The debate knowingly rises (sadly, again)
Author: - July 27, 2012 - Updated: July 27, 2012
In 1999 at the time of the Columbine tragedy, The Matrix was released. Since that film depicted extreme violence and since the characters sported “cool-looking” dusters — long black trench coats that the Columbine killers also wore — many pointed to pop culture (violent video games, movies, heavy metal music, rap lyrics, etc.) as a source of the blame for the murders and mayhem.
As the alleged killer of 12 people at the midnight showing of The Dark Knight Rises sported red hair and used that film’s screening to perpetrate murder and mayhem — both traits akin to the Joker from The Dark Knight — no doubt there will be similar cries that our culture tolerates violent entertainment to the detriment of society by seducing a mentally unstable (ill?) person to emulate what he has seen and susceptible to being indoctrinated into the ego-gratifying mythos that he can somehow experience the allure of what it’s like to be one of his idols. After all, it worked for the fictional character — even if that character is evil and vanquished in the end. Such depictions might suggest to impressionable and disturbed minds that the ease and vicarious release that is relayed when a fictional character visits murder and mayhem may be just the thing that will provide him with whatever it is that he finds missing in his own real life — attention, respect, empowerment, vengeance for wrongs, inflicting pain, etc.
In response to the tendency to blame the entertainment culture and the implicit (explicit?) messages that such entertainment suggests to an unstable mind, I wrote a column about the attacks on The Matrix as a causal factor. Now that we are grieving again the losses from yet another mass killing (again, purportedly influenced by and emanating from movies), it seemed appropriate to repeat that column.
The column did not provide any easy answers, but it did suggest that we should not rush to snap judgments about what may influence someone to commit such atrocious crimes. However, it should make us all reflect on the culture we create outside the fantasy world of virtual entertainment (such as a university that allegedly casts a blind eye to sexual abuse to protect the people who have built a winning football program perhaps?), and focus our efforts on ways we can prevent people like the Columbine killers and The Dark Knight murderer from needing to act out in such brutally vicious ways.
The desire to “do something” so as to prevent a replication of these mass killings is laudable and natural. The locus of that desire is usually focused on the weapons used, the need to beef-up security, and the pop culture. Although these all deserve serious and vigilant examination, the more difficult and yet arguably more telling aspects — the family life, the personal troubles, the mental instability, the lack of support and assistance, a belief we all have to make it on our own and be free to be left alone, etc., are much harder to address. However, focusing on these dynamics sounds too “socialistic,” “nannystate,” or exorbitantly expensive to many. Yet, clearly, these elements are as deserving of as much focused and serious attention as gun control, metal detectors, body scans, and yes, even The Dark Knight Rises.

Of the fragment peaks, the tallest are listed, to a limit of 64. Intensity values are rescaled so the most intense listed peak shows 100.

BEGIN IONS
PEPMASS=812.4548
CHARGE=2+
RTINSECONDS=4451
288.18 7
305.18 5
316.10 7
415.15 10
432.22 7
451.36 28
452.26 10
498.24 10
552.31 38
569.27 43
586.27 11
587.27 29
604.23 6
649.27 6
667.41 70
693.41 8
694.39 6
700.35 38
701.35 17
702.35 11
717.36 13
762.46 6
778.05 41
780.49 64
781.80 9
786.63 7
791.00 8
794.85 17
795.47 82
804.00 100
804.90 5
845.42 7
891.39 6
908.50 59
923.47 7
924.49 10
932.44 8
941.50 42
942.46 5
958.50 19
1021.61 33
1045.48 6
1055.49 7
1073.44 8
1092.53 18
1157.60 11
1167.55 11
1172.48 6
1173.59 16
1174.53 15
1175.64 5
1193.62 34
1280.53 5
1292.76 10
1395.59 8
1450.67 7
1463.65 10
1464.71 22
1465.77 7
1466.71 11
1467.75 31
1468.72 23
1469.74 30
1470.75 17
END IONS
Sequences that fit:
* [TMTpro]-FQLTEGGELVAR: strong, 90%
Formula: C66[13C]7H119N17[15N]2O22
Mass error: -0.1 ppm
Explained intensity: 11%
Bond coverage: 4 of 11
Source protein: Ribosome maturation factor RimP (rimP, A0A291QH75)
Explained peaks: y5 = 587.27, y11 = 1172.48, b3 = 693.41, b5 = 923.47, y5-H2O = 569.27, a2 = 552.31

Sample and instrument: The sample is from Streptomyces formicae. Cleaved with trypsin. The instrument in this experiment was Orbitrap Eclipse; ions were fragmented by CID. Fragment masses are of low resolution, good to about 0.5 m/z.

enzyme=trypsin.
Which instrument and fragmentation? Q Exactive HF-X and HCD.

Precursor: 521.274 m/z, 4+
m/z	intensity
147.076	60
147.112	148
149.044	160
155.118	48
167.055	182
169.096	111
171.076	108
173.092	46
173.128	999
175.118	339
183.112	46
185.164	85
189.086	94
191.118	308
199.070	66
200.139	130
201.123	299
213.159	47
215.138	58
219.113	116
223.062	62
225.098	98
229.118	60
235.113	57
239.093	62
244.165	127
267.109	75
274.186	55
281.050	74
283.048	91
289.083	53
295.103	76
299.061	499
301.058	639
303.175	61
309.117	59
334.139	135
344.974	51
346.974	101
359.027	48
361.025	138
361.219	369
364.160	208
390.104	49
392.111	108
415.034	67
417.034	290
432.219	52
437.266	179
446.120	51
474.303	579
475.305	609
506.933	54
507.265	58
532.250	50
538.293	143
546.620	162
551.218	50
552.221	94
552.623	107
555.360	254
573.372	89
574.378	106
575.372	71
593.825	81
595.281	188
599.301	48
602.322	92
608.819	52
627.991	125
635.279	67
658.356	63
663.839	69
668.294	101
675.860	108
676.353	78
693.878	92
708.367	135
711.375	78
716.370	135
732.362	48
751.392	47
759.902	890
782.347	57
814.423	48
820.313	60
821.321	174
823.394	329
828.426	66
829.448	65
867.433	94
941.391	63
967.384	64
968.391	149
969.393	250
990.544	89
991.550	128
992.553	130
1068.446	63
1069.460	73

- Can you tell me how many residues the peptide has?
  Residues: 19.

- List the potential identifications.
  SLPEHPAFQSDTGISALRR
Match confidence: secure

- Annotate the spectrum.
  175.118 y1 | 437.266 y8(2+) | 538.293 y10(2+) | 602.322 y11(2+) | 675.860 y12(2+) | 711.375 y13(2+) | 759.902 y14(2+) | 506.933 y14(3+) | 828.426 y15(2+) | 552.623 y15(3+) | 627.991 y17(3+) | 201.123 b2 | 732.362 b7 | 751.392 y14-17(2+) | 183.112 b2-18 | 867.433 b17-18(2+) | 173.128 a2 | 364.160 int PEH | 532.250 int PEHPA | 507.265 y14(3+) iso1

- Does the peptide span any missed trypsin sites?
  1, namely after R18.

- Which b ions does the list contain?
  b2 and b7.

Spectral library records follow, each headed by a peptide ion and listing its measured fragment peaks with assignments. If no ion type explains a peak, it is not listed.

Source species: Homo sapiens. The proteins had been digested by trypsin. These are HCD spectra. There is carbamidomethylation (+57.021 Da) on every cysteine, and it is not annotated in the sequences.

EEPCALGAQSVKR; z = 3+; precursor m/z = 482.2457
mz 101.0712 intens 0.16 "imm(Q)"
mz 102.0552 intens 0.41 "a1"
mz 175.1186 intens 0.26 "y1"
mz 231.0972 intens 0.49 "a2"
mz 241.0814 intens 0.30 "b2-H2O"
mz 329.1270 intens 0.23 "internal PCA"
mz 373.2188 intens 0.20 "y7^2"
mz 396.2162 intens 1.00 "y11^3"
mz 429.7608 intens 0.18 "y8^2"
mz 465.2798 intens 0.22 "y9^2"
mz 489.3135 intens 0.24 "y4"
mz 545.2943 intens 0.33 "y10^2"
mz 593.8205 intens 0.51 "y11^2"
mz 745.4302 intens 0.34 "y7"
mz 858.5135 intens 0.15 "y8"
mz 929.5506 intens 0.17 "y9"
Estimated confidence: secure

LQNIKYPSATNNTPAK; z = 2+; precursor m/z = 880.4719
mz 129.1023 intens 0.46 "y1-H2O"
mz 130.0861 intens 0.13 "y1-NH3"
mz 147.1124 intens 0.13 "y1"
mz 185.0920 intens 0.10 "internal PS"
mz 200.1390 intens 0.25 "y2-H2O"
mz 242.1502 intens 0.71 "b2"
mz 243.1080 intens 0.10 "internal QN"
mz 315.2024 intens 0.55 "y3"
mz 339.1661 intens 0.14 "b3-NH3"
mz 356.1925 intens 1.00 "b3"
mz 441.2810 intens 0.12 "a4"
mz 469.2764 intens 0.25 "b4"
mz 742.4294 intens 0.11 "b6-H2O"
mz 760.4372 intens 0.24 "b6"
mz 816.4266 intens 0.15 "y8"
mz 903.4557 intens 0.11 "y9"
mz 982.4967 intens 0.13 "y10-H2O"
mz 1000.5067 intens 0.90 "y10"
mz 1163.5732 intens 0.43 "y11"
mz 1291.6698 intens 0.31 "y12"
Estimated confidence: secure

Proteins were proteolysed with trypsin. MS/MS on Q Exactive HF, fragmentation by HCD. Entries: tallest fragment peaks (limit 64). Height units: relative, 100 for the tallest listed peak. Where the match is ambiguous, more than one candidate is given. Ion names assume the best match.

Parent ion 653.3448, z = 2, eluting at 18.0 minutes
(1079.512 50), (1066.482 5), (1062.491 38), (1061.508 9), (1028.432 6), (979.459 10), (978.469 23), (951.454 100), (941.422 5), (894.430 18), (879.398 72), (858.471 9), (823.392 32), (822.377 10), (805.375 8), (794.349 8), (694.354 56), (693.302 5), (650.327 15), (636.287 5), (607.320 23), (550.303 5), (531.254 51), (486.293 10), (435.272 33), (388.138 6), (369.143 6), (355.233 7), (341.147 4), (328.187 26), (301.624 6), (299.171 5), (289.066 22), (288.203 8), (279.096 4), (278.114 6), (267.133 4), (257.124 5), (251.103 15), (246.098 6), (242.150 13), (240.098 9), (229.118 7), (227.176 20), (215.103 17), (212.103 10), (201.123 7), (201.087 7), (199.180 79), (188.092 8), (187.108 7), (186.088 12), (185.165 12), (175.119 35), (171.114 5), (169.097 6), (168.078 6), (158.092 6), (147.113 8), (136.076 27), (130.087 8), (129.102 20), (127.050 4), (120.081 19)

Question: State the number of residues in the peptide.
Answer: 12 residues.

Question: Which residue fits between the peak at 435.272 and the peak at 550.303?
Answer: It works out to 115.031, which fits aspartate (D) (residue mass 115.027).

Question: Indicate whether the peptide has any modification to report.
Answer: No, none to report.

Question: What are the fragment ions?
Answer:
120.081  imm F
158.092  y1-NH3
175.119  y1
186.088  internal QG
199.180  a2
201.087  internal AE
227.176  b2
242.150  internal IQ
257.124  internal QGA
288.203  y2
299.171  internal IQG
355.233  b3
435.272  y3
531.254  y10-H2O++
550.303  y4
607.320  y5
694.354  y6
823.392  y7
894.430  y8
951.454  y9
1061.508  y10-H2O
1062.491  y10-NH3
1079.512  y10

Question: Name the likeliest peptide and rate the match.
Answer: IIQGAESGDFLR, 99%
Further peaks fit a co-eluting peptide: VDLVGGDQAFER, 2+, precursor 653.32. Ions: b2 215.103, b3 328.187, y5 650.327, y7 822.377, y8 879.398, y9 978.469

From The Colorado Statesman; May 7, 1999, page 8:
Starring Keanu Reeves, Laurence Fishburne, Carrie-Anne Moss, Joe Pantollano; Directed by The Wachowski Brothers (Bound); 1999
Events like the abhorrent Columbine High School killings have an uncanny ability to freeze a moment in time — to wake us up and force us to look around at the society and culture we have created or have allowed to be created. And, with predictable precision, one phenomenon is routinely singled out as a pernicious and overwhelmingly negative influence that is inexorably and crassly leading our kids and our society down the tubes. That element is the entertainment industry in all its vagaries.
Day in and day out, television, movies, music, the Internet, and video games are an established and ubiquitous presence in society — the veritable background of our daily lives. The content of this cacophony typically goes unnoticed until some brutality manifests itself. Then, all of a sudden, the background “stuff” that passes for entertainment becomes magically complicit in individual violent acts and the concomitant downfall of western civilization. Take, for example, The Matrix. If this film did not just happen to be playing in theaters at the same time these shootings occurred, its violent predilections wouldn’t have garnered much attention. But because Keanu Reeves, the lead character in the film, happens to sport a long black duster (similar in style and appearance to the black trench coats worn by the Columbine killers) and is armed to the teeth, then this movie must have been a contributing influence in the vicious rampage. It’s axiomatic.